Because we find the Board's finding of actual reduction to practice under its determined intended purpose supported by substantial evidence, we find the same would be true for our suggested, broader, intended purpose of simply functioning as a guide extension catheter. Indeed, as counsel for Appellant conceded at oral argument, “[w]e may not need comparative testing if the Board had found a different intended purpose.” Oral Arg. at 3:18–22.
Finally, Medtronic argues that Teleflex's evidence of actual reduction to practice is insufficiently corroborated. Inventor testimony may serve as evidence of reduction to practice, but it must be corroborated by independent evidence. Cooper, 154 F.3d at 1330. The sufficiency of such corroborating evidence is evaluated under a “rule of reason,” considering all pertinent evidence. Id. Corroboration can come from documentary evidence, noninventor testimony, or a combination of both. Loral Fairchild Corp. v. Matsushita Elec. Indus. Co., 266 F.3d 1358, 1364 (Fed. Cir. 2001) (“Under the ‘rule of reason,’ the inventor's testimony must be sufficiently corroborated by independent evidence, but not necessarily documentary evidence.”). Corroborating evidence may also be circumstantial. Cooper, 154 F.3d at 1330 (“In order to corroborate a reduction to practice, it is not necessary to produce an actual over-the-shoulder observer. Rather, sufficient circumstantial evidence of an independent nature can satisfy the corroboration requirement.”). Nor must every individual aspect of reduction to practice be corroborated. E.I. du Pont, 921 F.3d at 1077. Rather, the corroborative evidence simply needs to be sufficient to support the credibility of the inventors' story. Id.
Here, we find the inventors' testimony of actual reduction to practice, including that the invention worked for its intended purpose, sufficiently corroborated. Inventors Root and Sutton testified regarding the building and testing of a prototype of the claimed invention. J.A. 11815, 11834, 11971, 11982–83. As the Board found, that testimony was supported by both documentary evidence and noninventor testimony. Decision, J.A. 36–51. For example, Steven Erb, a former Research & Development Technician at VSI, testified that he “worked on the early GuideLiner prototypes,” including the “first rapid exchange Guide-Liner prototypes in early 2005.” J.A. 12000. He confirmed that “[t]hese prototypes were then tested, including for durability ․ and for functionality,” which informed them that “it would work.” J.A. 12001–02. Erb testified that he was both personally involved in some of the testing, and recalls watching the inventors perform testing on the prototypes on multiple occasions. Id. Deborah Schmalz, the former Vice President of Regulatory and Clinical Affairs at VSI, testified that she “specifically recall[ed] that a working prototype of the rapid exchange version of GuideLiner was created” prior to August 24, 2005. J.A. 9878–79.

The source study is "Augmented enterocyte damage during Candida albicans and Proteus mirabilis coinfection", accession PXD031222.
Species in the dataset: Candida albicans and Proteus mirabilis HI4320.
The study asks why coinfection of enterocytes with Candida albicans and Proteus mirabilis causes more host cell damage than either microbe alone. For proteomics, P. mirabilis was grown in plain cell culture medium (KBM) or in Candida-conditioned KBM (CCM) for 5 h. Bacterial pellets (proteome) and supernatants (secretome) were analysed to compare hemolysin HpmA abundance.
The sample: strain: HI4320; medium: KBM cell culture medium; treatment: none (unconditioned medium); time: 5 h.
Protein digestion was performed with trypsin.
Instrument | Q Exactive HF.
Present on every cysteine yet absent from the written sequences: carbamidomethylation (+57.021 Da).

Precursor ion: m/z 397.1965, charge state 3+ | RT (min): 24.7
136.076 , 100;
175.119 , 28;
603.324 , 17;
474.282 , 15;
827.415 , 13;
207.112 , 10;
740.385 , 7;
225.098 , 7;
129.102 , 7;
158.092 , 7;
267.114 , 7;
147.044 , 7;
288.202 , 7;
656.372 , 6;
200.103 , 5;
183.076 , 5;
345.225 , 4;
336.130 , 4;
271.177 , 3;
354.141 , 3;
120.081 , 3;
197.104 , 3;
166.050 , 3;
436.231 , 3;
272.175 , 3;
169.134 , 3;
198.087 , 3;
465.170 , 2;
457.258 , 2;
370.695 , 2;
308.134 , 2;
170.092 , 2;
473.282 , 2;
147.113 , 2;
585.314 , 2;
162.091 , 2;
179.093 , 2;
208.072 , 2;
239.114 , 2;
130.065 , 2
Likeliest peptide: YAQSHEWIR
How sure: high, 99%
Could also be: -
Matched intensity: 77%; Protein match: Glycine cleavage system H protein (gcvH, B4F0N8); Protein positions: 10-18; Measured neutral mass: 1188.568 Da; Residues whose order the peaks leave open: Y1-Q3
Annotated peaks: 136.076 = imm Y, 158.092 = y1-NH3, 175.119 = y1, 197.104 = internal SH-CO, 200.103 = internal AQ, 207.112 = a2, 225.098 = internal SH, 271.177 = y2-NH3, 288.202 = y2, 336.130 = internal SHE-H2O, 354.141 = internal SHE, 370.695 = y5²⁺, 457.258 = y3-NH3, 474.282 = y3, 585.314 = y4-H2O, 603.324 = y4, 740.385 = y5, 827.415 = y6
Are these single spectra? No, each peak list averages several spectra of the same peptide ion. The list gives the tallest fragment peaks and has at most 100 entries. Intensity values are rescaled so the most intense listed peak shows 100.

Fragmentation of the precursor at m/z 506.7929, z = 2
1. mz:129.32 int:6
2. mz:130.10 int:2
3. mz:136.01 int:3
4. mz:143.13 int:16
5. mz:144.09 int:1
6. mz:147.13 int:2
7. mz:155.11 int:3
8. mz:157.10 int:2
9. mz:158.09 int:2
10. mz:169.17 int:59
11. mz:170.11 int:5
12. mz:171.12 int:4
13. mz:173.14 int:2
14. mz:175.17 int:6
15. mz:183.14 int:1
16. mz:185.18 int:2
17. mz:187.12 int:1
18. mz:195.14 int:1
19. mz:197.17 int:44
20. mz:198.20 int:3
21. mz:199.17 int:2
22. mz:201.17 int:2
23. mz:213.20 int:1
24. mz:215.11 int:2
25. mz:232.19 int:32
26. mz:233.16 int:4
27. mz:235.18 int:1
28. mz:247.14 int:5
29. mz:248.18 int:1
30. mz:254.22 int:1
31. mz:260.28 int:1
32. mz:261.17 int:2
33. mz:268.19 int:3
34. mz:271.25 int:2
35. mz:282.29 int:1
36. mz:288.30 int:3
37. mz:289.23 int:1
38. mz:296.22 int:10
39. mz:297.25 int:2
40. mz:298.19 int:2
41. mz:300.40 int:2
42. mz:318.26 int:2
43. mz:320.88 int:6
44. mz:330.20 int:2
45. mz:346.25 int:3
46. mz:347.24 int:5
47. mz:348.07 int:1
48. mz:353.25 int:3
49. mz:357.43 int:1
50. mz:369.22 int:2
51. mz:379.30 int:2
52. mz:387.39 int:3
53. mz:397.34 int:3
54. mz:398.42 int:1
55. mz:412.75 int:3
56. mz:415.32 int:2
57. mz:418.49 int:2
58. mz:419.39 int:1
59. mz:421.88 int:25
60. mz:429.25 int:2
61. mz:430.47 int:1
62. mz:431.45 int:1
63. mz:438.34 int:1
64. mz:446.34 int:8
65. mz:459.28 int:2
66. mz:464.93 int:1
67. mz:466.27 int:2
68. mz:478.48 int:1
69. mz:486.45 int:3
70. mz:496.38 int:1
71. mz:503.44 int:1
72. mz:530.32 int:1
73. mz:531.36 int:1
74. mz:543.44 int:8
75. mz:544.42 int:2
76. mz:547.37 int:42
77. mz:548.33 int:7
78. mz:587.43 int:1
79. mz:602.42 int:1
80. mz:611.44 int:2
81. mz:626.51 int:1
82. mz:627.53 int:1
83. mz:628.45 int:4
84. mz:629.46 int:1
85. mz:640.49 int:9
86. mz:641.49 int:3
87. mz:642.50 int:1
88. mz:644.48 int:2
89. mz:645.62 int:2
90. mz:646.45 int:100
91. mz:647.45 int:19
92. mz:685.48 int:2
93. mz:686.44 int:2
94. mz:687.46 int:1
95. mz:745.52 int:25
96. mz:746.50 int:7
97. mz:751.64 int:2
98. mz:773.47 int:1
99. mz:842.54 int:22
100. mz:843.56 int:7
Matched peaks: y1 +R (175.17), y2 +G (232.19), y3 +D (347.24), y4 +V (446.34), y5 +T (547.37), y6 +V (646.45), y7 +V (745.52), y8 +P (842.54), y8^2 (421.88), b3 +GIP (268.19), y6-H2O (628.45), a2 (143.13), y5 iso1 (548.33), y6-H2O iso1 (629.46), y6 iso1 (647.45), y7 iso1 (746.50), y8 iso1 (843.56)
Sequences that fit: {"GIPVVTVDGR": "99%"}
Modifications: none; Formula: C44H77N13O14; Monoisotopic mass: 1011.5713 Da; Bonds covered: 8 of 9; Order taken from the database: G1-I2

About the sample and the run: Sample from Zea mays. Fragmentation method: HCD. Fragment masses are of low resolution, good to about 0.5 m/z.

Those findings are further supported by documentary evidence. For example, reports and invoices show that VSI ordered specialized “hypotubes” for prototypes of the rapid exchange GuideLiner in the first half of 2005. See, e.g., Decision, J.A. 37–51; J.A. 9592–97 (project spend report); J.A. 11468 (invoice and purchase orders); J.A. 11471 (invoice and purchase orders). As the Board found, the dimensions of that hypotubing are consistent with the dimensions provided in the patents themselves and engineering drawings specific to the rapid exchange GuideLiner. See, e.g., Decision, 38–51; '032 patent at col. 3 ll. 30–32, 43–46, 55–59, col. 7 ll. 19–25; J.A. 11592–93, 11595 (engineering drawings). Even Medtronic's expert witness acknowledged that it “doesn't make a lot of sense” for VSI not to have assembled the purchased parts together once they were ordered and received. J.A. 13920 at 208:10–25. And Medtronic concedes that a benchtop model depicted in a July 2005 sales presentation could have been used to test a device like the rapid exchange GuideLiner. See J.A. 9725 (photograph); Decision, J.A. 58 (citing Medtronic, Inc. v. Teleflex Innovations S.À.R.L., IPR2020-00126, Conception and Reduction to Practice Reply at 17–18); see also J.A. 12011–12 (expert testimony regarding bench model testing). That evidence, taken together, is, at minimum, circumstantial evidence of corroboration.